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Week 2 of camp was not any less of a rollercoaster than the first week. If anything, it was more emotionally draining, but in a different way. This week, we taught our flashlight curriculum, which we planned from start to finish. Teaching our own curriculum was stressful since we had to know every lesson plan for the whole week, but it was immensely fulfilling too. We taught the girls about circuits and light, and by the end of the week, each girl had built a functioning flashlight. Even though the content we taught them was tough, at the end, we were very proud of both ourselves for successfully finishing the week and the girls for building their own functioning circuit and flashlight.

More emotionally draining was the workshop activity we did on Thursday. The whole camp participated in an activity called Cross the Line, where a statement was called out, and if you can relate to the statement, you walk across a line. At first, I was excited to participate with the girls, but I had mixed feelings once we started. On one hand, it was a good exercise in relatability and comfort with each other, but at the same time, many of the statements were very exposing and uncomfortable. Many girls cried. I even cried. But my tears, and I assume many other girls’, were not shed out of comfort or relatability, but out of shame and recalling bad experiences. I did not want to recall some of the experiences that the statements called for, and crossing the line forced me to expose those experiences and feelings I had suppressed.

While I did cross the line for some statements, there were many I didn’t cross for, yet I was still ashamed of not crossing for them. I felt ashamed of my privilege, like I couldn’t relate to the girls who did cross, like I was different, like I didn’t belong. I shared these feelings with other Duke Engagers, and they spun my frustrations in a positive light. They reminded me that it’s okay to be privileged because it’s not something I can change. What I can change, though, is how I use my privilege. I was reminded of my purpose and goals for this summer. Instead of feeling bad about myself, I could use my privilege to uplift these girls and help them live a better life.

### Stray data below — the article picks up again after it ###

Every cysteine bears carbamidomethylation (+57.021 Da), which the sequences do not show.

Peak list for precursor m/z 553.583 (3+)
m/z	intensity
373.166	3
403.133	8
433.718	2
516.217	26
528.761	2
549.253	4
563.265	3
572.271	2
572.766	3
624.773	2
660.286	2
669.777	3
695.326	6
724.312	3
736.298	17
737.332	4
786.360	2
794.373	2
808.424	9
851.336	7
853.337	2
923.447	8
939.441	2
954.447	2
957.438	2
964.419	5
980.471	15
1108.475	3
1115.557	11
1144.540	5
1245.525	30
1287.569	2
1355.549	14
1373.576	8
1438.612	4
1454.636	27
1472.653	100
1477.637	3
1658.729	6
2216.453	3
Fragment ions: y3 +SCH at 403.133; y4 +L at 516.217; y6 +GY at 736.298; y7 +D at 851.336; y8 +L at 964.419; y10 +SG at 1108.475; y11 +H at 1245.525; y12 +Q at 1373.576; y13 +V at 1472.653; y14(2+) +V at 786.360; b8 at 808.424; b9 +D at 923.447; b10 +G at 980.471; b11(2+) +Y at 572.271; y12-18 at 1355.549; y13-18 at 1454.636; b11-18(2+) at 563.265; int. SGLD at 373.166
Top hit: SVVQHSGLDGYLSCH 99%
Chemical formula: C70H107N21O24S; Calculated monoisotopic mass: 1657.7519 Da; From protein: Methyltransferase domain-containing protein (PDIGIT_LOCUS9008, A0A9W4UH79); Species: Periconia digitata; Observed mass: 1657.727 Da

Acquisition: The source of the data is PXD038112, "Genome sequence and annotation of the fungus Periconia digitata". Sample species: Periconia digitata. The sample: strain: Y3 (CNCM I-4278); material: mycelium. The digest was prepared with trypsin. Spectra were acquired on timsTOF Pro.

The good thing that came out of Cross the Line was a reality check. Many of the girls at camp have experienced things I don’t think anybody their age should ever have to experience, and it hurts me to see the truth. But I also recognize that having those experiences doesn’t disqualify them from living a fulfilling life. I hope my time here can show them that they can overcome the challenges the world throws at them and come out stronger, smarter, and bolder.